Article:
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These animals have been raised for meat production since they were calves, kids, and piglets. They have been tended to daily by their young owners, and handled often so that they would “show” well when their time in the ring finally came. The animals are as clean and spiffy as their owners.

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You’ll note that there’s not a lot of jubilation evident in these faces of these youngsters, despite the fact that they are walking away with a whole lot more money than they spent on the raising of their animals. They’ve experienced that it is possible- impossible not to– love an animal. But they are also learning about the purpose and hard work involved in raising their livestock. The ones who continue in ranching will never lose that tension between the care of their animals and the purpose of their being raised in the first place. Some of the gentlest, kindest people I know are ranchers who discovered that dilemma early on, and continue to face it daily.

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Another thing I love about this Youth Auction is that the organizers realize that people really do like to eat other foods besides meat! So the opportunity exists for cookies, cakes, and pies to be a part of the judging and auctioning process, too. This little boy just sold a $750 cake to a local bank!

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These are the kids who ride horses, have dogs and cats, grow up understanding and respecting the land, and who get to spend part of each day hoping for rain or shading their eyes against a sunset. They will never eat a hamburg in blissful ignorance of where it came from or be able to tolerate the intentional abuse of any animal.

Or any other person. Just watch them as they grow up and you’ll see what I mean. The lessons you see being learned in these pictures don’t end today. They are part of lives now and those lessons will will benefit all of us.

Christmas Presents

You cannot buy happiness. For anyone- not yourself, your spouse, your children, or your boss. You can buy a brief period of satisfaction. How brief? Watch the kids tearing into the next present..and adult attention spans aren’t that much longer.

The GREAT LIE in America is that happiness (as defined by television script writers) is available to anyone whose means and desires coincide. And advertisers keep the sweet carrots dangling just a little bit beyond everyone’s reach, so that no one is ever quite there, where X marks the spot that happiness, true happiness, will finally begin. (Even Lottery winners get the blues: there are many sad stories in that chapter of the New American Dream.)

Last week, I stood in line at the local Fred’s behind a couple who were juggling two credit cards to buy what looked Round One of their Christmas gift orgy. Among the items was a battery operated model of Bill Clinton playing a saxophone. Here’s what it looks like:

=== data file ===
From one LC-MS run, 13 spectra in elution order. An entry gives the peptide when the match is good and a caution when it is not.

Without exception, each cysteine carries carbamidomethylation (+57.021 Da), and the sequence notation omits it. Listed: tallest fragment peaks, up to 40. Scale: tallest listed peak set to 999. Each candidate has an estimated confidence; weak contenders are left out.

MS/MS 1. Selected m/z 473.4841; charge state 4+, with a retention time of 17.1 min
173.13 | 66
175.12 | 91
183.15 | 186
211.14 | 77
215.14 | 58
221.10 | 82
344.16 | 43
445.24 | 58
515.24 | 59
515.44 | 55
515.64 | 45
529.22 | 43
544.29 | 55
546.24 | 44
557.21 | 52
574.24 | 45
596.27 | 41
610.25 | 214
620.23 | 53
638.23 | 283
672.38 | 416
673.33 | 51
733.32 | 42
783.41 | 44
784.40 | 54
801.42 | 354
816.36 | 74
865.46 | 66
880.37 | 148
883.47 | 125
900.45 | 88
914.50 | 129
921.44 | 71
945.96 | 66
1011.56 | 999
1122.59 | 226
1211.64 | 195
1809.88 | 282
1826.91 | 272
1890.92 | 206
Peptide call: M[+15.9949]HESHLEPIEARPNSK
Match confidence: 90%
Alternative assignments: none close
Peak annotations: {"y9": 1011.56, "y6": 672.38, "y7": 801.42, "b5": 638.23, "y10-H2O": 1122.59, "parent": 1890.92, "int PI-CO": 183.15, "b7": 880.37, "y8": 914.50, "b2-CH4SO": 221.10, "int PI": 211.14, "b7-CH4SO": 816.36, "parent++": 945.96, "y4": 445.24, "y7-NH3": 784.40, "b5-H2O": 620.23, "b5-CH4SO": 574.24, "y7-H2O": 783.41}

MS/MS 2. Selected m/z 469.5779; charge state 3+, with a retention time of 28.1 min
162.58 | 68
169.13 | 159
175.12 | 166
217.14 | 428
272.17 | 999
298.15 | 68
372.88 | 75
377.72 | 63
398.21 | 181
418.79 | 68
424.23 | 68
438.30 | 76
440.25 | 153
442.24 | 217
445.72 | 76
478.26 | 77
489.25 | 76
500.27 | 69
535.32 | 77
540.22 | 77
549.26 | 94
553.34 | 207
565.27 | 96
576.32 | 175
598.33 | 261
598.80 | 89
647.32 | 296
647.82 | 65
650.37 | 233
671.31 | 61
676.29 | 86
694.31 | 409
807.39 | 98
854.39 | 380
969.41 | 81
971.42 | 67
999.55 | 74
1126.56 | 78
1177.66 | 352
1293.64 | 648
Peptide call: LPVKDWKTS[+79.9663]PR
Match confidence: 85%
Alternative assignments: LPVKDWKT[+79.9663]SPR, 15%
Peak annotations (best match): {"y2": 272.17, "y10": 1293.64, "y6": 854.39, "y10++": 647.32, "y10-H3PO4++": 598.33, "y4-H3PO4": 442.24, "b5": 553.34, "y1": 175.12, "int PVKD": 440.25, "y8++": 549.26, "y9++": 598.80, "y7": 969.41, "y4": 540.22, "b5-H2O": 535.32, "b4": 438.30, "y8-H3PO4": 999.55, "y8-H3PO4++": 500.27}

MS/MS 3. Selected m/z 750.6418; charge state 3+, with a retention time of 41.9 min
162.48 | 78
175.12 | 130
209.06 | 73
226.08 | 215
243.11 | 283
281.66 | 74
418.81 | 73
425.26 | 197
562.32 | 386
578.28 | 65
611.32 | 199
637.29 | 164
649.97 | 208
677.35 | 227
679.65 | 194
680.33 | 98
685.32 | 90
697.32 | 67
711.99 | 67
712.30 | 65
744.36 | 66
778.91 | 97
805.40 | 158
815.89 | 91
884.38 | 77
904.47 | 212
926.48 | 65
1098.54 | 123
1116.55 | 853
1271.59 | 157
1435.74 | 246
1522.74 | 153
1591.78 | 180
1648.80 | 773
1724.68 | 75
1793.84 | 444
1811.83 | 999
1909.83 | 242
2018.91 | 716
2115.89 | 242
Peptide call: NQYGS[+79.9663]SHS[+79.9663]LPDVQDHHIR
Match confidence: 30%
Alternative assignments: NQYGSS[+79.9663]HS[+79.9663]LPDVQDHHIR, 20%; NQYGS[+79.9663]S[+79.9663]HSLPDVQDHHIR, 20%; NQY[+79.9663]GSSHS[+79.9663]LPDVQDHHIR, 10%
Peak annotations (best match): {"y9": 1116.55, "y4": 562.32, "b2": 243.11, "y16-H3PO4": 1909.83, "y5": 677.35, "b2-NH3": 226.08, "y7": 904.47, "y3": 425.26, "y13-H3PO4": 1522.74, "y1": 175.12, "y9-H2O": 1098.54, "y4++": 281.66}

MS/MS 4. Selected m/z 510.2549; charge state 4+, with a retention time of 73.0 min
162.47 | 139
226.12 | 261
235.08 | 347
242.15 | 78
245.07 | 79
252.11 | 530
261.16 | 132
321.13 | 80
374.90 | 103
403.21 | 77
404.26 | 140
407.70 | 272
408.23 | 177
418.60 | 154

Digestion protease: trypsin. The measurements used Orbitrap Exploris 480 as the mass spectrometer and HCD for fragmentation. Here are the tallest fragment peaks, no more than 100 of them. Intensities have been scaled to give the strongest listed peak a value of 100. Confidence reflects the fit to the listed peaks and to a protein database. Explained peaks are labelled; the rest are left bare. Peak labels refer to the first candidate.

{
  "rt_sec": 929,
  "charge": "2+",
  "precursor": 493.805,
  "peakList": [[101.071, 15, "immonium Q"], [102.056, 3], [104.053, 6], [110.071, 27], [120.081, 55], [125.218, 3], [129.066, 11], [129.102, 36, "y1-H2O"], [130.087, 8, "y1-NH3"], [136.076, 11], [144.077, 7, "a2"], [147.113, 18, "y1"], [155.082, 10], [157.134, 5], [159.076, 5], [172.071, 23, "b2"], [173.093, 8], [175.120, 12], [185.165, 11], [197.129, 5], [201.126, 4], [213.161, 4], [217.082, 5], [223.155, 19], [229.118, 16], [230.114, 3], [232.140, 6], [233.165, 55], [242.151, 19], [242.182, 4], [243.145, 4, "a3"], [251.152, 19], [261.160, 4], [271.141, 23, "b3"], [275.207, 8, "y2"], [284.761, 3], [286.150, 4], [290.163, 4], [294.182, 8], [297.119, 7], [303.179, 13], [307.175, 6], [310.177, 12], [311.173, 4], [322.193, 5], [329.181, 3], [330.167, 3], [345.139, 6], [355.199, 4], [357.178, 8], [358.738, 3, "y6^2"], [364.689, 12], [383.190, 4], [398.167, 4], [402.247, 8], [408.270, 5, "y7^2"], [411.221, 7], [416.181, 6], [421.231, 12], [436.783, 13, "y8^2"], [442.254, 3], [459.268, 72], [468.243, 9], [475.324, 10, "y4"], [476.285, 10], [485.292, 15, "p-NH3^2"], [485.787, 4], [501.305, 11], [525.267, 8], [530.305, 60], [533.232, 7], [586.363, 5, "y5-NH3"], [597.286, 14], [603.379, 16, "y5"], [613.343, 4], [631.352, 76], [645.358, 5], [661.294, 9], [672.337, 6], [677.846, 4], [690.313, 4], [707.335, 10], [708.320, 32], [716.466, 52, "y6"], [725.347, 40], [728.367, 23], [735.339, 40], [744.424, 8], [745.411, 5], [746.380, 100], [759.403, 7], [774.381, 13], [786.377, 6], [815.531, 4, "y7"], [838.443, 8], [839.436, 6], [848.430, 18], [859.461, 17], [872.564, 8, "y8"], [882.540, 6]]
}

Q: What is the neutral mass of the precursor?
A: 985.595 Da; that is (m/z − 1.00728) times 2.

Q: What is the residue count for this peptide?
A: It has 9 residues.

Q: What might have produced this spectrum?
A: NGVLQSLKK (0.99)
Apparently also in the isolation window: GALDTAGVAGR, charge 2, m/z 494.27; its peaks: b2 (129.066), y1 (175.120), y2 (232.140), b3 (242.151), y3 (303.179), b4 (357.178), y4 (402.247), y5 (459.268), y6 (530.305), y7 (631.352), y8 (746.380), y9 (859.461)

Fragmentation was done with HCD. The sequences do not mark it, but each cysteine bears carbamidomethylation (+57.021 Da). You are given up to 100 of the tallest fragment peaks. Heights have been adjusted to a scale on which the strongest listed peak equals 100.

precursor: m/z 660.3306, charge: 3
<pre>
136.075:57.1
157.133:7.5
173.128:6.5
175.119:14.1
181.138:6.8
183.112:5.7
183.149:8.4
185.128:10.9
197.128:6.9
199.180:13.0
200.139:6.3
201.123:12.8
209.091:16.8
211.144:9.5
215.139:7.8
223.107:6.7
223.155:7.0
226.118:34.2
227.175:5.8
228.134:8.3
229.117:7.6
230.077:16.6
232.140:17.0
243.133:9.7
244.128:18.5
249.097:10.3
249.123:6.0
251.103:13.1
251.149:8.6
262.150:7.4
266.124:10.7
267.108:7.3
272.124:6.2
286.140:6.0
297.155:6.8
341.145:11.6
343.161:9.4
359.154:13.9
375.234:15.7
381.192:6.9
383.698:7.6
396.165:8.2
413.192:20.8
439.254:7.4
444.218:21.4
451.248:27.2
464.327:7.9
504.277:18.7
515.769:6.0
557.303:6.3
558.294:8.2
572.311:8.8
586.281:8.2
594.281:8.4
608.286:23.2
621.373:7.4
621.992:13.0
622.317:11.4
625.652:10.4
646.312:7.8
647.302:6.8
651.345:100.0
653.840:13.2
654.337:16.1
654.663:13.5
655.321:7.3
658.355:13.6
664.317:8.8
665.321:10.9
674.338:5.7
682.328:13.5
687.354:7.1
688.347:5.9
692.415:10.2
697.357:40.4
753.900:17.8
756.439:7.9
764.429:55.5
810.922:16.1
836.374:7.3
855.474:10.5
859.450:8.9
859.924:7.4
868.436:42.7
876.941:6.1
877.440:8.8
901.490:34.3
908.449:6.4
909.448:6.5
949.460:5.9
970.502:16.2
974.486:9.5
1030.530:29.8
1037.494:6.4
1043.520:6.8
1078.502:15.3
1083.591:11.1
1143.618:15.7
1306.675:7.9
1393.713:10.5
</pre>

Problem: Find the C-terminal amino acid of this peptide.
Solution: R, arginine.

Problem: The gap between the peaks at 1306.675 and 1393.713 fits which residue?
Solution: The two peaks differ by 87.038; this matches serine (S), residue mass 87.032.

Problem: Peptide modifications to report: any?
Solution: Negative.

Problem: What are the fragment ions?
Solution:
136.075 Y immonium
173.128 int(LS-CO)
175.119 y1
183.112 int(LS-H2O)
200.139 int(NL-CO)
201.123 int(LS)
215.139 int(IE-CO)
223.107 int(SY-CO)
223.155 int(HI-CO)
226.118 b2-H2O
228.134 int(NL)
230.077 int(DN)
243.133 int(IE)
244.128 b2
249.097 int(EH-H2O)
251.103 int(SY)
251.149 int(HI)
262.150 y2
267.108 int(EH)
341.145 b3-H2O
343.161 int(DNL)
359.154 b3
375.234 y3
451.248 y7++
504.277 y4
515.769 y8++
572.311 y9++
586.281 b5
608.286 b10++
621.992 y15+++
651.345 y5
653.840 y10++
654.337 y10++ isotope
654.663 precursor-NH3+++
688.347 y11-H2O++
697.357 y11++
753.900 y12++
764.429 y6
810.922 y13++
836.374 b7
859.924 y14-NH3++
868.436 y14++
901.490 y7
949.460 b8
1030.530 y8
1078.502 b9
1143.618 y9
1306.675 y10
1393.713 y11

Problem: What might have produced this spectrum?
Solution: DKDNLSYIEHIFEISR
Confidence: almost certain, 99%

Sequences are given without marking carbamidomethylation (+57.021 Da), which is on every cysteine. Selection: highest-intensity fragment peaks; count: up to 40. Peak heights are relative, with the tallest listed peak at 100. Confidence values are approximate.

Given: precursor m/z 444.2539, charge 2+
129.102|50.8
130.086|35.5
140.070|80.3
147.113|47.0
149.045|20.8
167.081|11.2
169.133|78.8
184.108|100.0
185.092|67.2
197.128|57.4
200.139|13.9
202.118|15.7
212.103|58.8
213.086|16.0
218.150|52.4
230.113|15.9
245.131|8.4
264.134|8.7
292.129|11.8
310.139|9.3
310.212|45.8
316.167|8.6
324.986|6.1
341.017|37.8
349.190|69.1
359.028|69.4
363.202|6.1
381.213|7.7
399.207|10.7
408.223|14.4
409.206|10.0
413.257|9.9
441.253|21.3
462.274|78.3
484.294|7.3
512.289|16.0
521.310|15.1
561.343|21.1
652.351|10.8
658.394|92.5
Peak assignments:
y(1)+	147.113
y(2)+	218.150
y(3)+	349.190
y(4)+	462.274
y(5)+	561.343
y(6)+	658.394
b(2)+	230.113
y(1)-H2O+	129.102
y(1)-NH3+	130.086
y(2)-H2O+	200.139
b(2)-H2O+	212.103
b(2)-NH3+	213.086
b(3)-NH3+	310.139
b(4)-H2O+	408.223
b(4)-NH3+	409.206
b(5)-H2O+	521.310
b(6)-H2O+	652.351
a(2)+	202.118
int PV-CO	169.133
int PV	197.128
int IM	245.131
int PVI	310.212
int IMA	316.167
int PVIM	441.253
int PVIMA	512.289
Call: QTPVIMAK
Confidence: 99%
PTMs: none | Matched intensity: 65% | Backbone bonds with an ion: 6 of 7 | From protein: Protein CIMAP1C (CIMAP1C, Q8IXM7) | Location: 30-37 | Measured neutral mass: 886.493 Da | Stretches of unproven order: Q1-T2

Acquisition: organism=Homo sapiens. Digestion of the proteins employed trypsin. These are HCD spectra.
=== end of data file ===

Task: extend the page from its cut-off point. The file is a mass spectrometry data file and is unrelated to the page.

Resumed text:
Yeah, that’s all it does. How quickly will Uncle Bill tire of that thing? That thing will be in someone’s yard sale by April. Along with probably 25% of December’s Gross National Product, which is quickly becoming China’s Very Gross National Profit. How many gallons of foreign oil were used in this year’s manufacture of those Bill Clinton saxophone toys? And, how much landfill space will they still be occupying 30,000 years from now when the plastic in them finally begins to break down?

So here’s my point: There are alternatives– places where you can spend money and affect the future in positive ways for generations to come. Here are three:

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Kiva is a micro-lender. You can make loans to small business people in places around the world. Your $25, $50, or $100 is added to similar amounts from other lenders to finance the $500 to $1500 loans being requested. The payback rate is close to 100%, and when your money is paid back, you can either get it back or re-invest in someone else’s business.  Some people on my list this year are getting KIVA gift certificates so they can experience the same fun I’ve had giving six women and three men on four continents a real hand up in their lives.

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The SEVA Foundation is also in the business of fighting poverty and disease through self-help projects. And the array of those projects is fascinating. Last year, my wife received a gift from me, given in her name, which enabled two Mayan women in Mexico to be trained as mid wives.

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The Heifer Project is an elder statesman in the world of really good places to share your resources. Last year, each of my three children received a flock of ducks, going to Cambodia. Others received from me a flock of chickens, a goat, and some trees. All of these things are given to the recipients with the understanding that they will use the gifts for both food and income, and that they will give away some of the new chicks, kids, and saplings that result from their work. They are gifts that keep on giving for real.

Two years ago, I received from friends a llama in Ecuador and part of a community water well in South Africa. I’ve never seen either of those gifts, but they are the ones from that Christmas that I remember best. They are making a continuing difference in the lives of people, as they continue to make a difference in my own.

It’s a pretty cool bandwagon. Jump aboard! We’ll meet there at the X where real happiness is always waiting.